15 April 2016
Instead of being in the world, let the world dwell in you. Open yourself up to it all. You won’t loose yourself. You will find you are big enough, bigger than you ever imagined. ~yoga nidra
My nephew, a student of Eastern Philosophy, introduced me recently to a Daoist concept he translated as Wa/onder, a joining of the words ‘wander’ and ‘wonder’. For me, the term provides a charming image of this concept of life as a conversation, an interactive process of inquiry and exploration. A process in which it seems to me we affect the reality we experience by shaping the filters through which we perceive our lives. And, also, I think, we shape some of what comes to us in utterly mysterious ways.
Wandering through life’s territory can be intimate and exciting, or foreign and frightening. Shutting down, wanting the answer now, defending how I think things should be are all familiar strategies for coping with difficult stretches. But what I really want is to stay fresh with life, awake to interpretations or relevance unnoticed before.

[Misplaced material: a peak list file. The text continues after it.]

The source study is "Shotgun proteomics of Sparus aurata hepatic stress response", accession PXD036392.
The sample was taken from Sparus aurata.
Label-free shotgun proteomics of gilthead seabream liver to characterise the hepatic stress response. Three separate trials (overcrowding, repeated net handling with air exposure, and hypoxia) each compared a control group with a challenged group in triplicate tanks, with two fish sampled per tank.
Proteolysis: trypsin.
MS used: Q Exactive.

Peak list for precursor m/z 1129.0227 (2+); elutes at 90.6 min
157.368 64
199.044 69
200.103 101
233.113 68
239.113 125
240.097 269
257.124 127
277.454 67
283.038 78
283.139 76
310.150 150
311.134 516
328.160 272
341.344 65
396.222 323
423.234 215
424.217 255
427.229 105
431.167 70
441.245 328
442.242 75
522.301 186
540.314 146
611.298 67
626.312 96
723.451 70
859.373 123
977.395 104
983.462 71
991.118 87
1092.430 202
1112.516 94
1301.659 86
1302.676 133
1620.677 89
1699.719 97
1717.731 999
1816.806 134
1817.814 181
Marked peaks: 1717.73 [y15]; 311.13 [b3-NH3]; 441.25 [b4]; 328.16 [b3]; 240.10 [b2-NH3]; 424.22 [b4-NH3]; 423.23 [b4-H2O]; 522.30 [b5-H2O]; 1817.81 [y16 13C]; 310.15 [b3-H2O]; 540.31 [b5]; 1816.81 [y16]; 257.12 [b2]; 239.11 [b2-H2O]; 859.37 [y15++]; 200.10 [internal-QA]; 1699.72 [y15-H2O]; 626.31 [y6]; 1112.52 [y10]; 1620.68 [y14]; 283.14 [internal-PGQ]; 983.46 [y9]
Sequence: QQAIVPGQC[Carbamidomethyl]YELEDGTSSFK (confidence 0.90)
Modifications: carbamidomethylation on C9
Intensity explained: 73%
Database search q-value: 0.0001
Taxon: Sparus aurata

It is not required that we know it all. It is not required that we do it all alone, strong, perfect and apparently effortlessly. I have banged my head into the walls of these notions for years because they had such a pervasive hold on me. It is impossible to care and to grow without stumbling and falling, hurting and being hurt. Life is big, messy, difficult right alongside being dear, glorious and magical.
Having a conversation with life, asking questions that aim toward what I value, is helping me learn to trust the many facets of life. It is like creating any relationship: A way to receive another and offer who I am. To appreciate the time together. To ask for help. And trust that there is a hand held out somewhere if I wander and wonder my way toward it.
We shape ourselves to fit this world and by the world are shaped again.
The visible and the invisible working together in common cause, to produce the miraculous.
I am thinking of the way the invisible air traveled at speed round a shaped wing easily holds our weight….
…So may we, in this life trust to those elements we have yet to see or imagine,
And find the true shape of our own self, by forming it well to the great intangibles about us. ~David Whyte, from the poem Working Together